|Important||This document may not represent best practices for current development, links to downloads and other resources may no longer be valid. Current recommended version can be found here. ArchiveDisclaimer|
This template is used to wrap classes that redefine the address-of operator to return something other than the address of the object.
The adapted type.
CAdapt is a simple template used to wrap classes that redefine the address-of operator (operator &) to return something other than the address of the object. Examples of such classes include ATL's CComBSTR, CComPtr, and CComQIPtr classes, and the compiler COM support class, _com_ptr_t. These classes all redefine the address-of operator to return the address of one of their data members (a BSTR in the case of CComBSTR, and an interface pointer in the case of the other classes).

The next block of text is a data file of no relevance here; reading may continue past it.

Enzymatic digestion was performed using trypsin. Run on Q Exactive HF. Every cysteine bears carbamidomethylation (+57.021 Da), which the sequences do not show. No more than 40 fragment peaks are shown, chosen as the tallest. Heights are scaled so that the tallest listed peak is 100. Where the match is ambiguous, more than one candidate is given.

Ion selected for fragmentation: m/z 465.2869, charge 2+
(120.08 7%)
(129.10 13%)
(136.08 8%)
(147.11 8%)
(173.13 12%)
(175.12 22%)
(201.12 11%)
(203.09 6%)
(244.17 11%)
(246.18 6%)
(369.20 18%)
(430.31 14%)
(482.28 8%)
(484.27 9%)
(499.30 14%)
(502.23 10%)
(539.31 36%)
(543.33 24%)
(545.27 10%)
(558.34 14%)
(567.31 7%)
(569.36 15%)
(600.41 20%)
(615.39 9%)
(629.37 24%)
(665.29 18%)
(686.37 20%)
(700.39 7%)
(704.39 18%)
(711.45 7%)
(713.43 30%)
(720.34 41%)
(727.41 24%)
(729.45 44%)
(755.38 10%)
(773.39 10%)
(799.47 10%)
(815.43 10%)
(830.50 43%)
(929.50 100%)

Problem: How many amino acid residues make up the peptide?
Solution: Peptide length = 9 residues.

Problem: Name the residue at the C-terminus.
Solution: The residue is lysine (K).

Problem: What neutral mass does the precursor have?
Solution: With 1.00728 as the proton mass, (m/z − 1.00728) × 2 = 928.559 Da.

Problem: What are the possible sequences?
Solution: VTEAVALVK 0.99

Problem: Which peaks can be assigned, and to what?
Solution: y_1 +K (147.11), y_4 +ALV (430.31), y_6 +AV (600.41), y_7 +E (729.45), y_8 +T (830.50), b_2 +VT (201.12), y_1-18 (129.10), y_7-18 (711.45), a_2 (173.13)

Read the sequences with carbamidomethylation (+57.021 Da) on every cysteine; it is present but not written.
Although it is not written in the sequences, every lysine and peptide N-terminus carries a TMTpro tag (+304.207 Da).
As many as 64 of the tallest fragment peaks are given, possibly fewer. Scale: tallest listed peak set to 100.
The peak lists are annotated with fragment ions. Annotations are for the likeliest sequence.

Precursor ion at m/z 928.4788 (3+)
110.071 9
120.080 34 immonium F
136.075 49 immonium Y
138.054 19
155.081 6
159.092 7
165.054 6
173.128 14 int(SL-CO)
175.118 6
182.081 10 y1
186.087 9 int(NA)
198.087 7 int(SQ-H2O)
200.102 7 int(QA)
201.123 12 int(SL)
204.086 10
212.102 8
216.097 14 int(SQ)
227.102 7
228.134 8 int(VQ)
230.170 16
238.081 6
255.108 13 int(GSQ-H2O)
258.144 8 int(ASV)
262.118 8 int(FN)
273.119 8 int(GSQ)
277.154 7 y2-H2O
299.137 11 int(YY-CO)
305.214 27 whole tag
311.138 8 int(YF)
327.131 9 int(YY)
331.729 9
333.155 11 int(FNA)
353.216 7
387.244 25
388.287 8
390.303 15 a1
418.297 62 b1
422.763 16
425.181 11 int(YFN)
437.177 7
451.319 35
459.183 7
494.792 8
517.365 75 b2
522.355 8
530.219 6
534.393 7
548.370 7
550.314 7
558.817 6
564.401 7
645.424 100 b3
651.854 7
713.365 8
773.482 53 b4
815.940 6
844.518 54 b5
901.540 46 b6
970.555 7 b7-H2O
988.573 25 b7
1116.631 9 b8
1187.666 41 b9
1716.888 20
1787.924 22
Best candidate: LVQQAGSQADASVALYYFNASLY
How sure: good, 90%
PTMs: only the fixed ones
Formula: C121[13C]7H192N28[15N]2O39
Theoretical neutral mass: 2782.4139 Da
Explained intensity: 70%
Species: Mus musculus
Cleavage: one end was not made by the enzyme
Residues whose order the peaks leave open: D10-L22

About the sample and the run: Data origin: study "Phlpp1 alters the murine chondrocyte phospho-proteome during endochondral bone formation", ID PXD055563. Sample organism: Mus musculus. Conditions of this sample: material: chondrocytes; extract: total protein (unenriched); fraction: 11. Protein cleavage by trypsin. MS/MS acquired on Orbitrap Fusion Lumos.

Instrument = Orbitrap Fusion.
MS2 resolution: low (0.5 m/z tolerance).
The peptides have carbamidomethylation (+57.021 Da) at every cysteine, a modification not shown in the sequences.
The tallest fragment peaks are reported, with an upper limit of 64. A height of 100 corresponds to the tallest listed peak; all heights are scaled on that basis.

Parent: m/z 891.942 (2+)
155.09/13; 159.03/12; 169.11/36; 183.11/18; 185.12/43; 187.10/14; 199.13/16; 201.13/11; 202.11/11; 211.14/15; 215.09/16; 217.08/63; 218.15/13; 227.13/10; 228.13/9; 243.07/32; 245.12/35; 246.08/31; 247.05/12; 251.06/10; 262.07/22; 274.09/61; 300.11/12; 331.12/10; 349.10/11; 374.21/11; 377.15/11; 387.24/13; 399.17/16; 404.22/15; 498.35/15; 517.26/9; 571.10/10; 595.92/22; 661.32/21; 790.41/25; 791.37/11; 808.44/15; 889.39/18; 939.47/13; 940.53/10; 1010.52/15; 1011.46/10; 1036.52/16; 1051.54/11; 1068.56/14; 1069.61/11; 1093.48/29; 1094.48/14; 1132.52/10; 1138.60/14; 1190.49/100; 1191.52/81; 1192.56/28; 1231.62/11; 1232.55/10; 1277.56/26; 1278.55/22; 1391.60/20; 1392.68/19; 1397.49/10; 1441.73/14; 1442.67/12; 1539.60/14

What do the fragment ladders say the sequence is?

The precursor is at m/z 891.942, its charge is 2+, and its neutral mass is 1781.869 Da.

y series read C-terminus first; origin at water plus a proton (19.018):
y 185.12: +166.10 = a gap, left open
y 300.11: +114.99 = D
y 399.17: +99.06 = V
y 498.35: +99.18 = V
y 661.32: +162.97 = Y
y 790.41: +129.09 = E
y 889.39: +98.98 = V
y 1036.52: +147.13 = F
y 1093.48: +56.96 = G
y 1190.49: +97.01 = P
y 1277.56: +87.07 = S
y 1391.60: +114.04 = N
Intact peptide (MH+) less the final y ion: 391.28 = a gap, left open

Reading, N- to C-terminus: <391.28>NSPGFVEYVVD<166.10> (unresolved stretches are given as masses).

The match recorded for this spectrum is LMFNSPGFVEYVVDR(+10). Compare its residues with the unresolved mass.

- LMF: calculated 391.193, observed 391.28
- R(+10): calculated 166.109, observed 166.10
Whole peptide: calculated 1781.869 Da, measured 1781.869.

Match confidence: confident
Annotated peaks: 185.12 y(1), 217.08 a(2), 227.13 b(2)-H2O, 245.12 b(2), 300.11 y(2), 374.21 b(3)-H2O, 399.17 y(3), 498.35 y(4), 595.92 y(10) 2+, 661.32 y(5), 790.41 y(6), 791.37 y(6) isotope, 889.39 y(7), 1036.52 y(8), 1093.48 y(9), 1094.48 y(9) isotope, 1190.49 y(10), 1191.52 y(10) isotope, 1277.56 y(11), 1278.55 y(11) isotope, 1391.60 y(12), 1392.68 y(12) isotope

CAdapt's primary role is to hide the address-of operator defined by class T, yet still retain the characteristics of the adapted class. CAdapt fulfils this role by holding a public member, m_T, of type T, and by defining conversion operators, comparison operators, and a copy constructor to allow specializations of CAdapt to be treated as if they are objects of type T.
The adapter class CAdapt is useful because many container classes (such as the STL container classes) expect to be able to obtain the addresses of their contained objects using the address-of operator. The redefinition of the address-of operator can confound this requirement, typically causing compilation errors and preventing the use of the unadapted type with that container. CAdapt provides a way around those problems.
Typically, you will use CAdapt when you want to store CComBSTR, CComPtr, CComQIPtr, or _com_ptr_t objects in an STL container such as a list. You can't store objects of these types like this:
std::list< CComBSTR > m_List;
Instead, you should store adapter objects like this:
std::list< CAdapt< CComBSTR > > m_List;